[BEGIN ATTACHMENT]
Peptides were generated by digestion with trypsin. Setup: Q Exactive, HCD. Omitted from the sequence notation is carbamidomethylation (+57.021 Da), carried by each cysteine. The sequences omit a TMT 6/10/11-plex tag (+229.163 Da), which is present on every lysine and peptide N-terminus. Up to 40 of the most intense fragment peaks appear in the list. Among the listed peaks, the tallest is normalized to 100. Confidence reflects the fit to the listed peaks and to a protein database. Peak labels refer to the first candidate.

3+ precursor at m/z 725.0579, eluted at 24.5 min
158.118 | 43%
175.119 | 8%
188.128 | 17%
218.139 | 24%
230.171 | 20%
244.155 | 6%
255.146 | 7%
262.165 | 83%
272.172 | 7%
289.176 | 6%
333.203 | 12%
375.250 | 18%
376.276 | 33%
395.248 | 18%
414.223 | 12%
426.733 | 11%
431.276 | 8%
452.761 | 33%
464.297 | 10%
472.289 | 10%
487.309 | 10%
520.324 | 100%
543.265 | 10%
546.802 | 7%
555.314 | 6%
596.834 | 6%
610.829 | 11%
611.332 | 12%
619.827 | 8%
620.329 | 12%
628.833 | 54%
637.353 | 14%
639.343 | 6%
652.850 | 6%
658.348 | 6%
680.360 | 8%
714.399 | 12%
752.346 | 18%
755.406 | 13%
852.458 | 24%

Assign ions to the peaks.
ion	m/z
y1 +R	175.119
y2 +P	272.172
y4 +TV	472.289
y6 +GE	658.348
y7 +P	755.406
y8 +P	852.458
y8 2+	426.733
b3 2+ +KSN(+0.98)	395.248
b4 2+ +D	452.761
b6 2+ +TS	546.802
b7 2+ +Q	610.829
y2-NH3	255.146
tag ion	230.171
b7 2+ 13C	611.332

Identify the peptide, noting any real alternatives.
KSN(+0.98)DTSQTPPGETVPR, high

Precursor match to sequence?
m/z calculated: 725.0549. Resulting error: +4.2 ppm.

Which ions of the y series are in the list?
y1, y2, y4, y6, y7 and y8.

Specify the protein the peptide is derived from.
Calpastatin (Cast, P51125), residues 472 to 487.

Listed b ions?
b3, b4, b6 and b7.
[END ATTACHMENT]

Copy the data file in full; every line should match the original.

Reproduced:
Peptides were generated by digestion with trypsin. Setup: Q Exactive, HCD. Omitted from the sequence notation is carbamidomethylation (+57.021 Da), carried by each cysteine. The sequences omit a TMT 6/10/11-plex tag (+229.163 Da), which is present on every lysine and peptide N-terminus. Up to 40 of the most intense fragment peaks appear in the list. Among the listed peaks, the tallest is normalized to 100. Confidence reflects the fit to the listed peaks and to a protein database. Peak labels refer to the first candidate.

3+ precursor at m/z 725.0579, eluted at 24.5 min
158.118 | 43%
175.119 | 8%
188.128 | 17%
218.139 | 24%
230.171 | 20%
244.155 | 6%
255.146 | 7%
262.165 | 83%
272.172 | 7%
289.176 | 6%
333.203 | 12%
375.250 | 18%
376.276 | 33%
395.248 | 18%
414.223 | 12%
426.733 | 11%
431.276 | 8%
452.761 | 33%
464.297 | 10%
472.289 | 10%
487.309 | 10%
520.324 | 100%
543.265 | 10%
546.802 | 7%
555.314 | 6%
596.834 | 6%
610.829 | 11%
611.332 | 12%
619.827 | 8%
620.329 | 12%
628.833 | 54%
637.353 | 14%
639.343 | 6%
652.850 | 6%
658.348 | 6%
680.360 | 8%
714.399 | 12%
752.346 | 18%
755.406 | 13%
852.458 | 24%

Assign ions to the peaks.
ion	m/z
y1 +R	175.119
y2 +P	272.172
y4 +TV	472.289
y6 +GE	658.348
y7 +P	755.406
y8 +P	852.458
y8 2+	426.733
b3 2+ +KSN(+0.98)	395.248
b4 2+ +D	452.761
b6 2+ +TS	546.802
b7 2+ +Q	610.829
y2-NH3	255.146
tag ion	230.171
b7 2+ 13C	611.332

Identify the peptide, noting any real alternatives.
KSN(+0.98)DTSQTPPGETVPR, high

Precursor match to sequence?
m/z calculated: 725.0549. Resulting error: +4.2 ppm.

Which ions of the y series are in the list?
y1, y2, y4, y6, y7 and y8.

Specify the protein the peptide is derived from.
Calpastatin (Cast, P51125), residues 472 to 487.

Listed b ions?
b3, b4, b6 and b7.